Just one week after thousands of US troops arrived in Poland to “support NATO’s Anti-Russian buildup” across Eastern Europe, 300 U.S. Marines from Camp Lejeune landed in Norway on Monday for a six-month deployment, marking the first time since World War II that foreign troops have been allowed to be stationed there, in a deployment breaking with decades of tradition by Norway not to host foreign forces, and angering Norway’s Arctic neighbor Russia, according to Reuters.
After leaving North Carolina aboard a chartered 747 on Sunday evening, the troops landed at 10am CET on Monday with their luggage and weapons at the Vaernes airport near Trondheim, Norway’s third-largest city, television footage showed. The Marines will be hosted at the Vaernes base of the Norwegian Home Guards near Trondheim, Norway’s third-largest city.
The US soldiers, which will stay in Norway for a year with the current batch of Marines being replaced after their six-month tour is complete. Until now, the US has had large quantities of military materiel pre-positioned in tunnels dug into Norway’s mountains, but no troops.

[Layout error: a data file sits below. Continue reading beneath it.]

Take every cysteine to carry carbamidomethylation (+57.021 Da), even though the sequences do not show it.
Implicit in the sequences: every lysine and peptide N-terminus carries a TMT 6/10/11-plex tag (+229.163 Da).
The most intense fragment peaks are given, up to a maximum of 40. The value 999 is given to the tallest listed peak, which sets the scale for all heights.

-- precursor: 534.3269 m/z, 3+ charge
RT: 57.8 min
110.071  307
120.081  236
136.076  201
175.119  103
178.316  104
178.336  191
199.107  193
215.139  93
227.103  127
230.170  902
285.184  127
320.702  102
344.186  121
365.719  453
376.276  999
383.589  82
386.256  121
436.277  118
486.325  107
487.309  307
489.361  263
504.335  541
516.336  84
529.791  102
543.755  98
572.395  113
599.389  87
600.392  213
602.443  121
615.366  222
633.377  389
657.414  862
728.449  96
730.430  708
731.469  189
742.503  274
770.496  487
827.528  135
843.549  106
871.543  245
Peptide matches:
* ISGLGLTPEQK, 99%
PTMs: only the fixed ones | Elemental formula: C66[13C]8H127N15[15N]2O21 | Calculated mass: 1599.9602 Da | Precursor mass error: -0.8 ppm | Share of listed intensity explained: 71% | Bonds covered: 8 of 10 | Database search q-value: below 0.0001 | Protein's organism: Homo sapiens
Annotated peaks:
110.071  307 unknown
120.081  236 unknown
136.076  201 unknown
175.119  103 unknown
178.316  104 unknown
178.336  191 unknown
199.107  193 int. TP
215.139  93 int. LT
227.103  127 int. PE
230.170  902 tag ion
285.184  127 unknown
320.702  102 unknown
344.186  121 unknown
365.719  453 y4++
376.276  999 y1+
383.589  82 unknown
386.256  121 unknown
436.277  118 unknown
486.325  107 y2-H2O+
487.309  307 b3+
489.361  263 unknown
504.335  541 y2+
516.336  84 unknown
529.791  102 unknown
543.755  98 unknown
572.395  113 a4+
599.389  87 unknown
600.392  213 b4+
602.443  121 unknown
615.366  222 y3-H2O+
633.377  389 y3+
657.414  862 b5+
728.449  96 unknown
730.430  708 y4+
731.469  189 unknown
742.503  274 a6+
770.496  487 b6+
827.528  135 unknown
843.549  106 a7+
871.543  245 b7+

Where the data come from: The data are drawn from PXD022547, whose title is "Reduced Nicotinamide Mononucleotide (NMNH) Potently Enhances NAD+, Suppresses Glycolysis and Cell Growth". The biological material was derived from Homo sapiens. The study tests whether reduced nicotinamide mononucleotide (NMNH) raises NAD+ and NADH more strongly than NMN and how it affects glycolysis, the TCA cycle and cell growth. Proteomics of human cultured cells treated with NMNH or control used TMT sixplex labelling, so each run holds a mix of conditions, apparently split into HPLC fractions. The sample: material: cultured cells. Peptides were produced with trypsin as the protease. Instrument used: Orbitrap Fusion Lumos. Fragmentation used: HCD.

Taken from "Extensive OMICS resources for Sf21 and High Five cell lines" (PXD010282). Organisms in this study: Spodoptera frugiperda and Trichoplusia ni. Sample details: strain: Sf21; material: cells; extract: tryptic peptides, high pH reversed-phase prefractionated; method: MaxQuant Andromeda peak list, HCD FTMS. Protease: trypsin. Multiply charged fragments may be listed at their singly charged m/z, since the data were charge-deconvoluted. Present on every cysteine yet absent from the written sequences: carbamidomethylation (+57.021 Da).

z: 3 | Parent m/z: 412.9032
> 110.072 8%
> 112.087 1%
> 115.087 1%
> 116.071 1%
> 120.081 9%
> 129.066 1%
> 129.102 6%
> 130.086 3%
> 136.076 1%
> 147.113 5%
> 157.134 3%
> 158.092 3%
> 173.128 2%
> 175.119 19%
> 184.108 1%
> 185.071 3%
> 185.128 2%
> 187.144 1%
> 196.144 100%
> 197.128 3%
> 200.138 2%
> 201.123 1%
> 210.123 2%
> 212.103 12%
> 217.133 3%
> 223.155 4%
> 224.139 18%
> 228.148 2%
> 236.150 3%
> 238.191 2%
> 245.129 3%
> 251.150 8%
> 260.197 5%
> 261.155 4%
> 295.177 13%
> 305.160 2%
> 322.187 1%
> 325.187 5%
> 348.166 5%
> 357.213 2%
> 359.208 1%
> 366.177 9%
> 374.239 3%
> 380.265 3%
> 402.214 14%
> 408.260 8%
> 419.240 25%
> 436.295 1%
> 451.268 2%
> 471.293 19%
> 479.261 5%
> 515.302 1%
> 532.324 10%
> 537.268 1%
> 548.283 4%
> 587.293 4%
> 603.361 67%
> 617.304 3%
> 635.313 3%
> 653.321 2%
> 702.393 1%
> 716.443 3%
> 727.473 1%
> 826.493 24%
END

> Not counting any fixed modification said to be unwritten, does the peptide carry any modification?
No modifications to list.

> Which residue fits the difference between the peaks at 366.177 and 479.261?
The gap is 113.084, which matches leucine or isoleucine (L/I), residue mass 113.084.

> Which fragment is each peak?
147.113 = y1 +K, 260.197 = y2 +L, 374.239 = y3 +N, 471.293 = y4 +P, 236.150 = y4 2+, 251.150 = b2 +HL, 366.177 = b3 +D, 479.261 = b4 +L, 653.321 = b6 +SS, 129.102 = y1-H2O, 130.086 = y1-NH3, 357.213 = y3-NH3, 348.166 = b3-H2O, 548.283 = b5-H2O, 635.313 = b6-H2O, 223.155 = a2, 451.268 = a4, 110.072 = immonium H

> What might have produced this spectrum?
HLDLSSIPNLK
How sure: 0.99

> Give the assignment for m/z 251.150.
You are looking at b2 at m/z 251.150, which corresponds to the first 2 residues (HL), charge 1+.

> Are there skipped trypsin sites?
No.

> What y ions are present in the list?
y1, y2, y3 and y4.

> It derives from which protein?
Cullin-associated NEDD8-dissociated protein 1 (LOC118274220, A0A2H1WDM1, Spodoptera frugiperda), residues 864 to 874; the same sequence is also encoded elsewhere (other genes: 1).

A spokesman for the Norwegian Home Guards, who will host the Marines at the Vaernes military base, about 1,500 km (900 miles) from the Russian border, said the U.S. troops will learn about winter warfare. “For the first four weeks they will have basic winter training, learn how to cope with skis and to survive in the Arctic environment,” said Rune Haarstad, a Home Guard spokesman. In March, the Marines will take part in the Joint Viking exercises, which will also include British troops, he added.
As the deployment coincides with the U.S. sending several thousand troops to Poland to beef up its Eastern European allies worried about Moscow’s assertiveness, Russia has been understandably concerned. However, both Norway and the US deny the notion that the deployment is meant to “irk” Russia as part of NATO’s wider campaign to oppose what it calls “Russian aggression” in Europe, by sending additional troops and weapons closer to the Russian border. A spokeswoman for Norwegian Ministry of Defence also said the arrival of U.S. Marines had nothing to do with concerns about Russia. (Click to Article)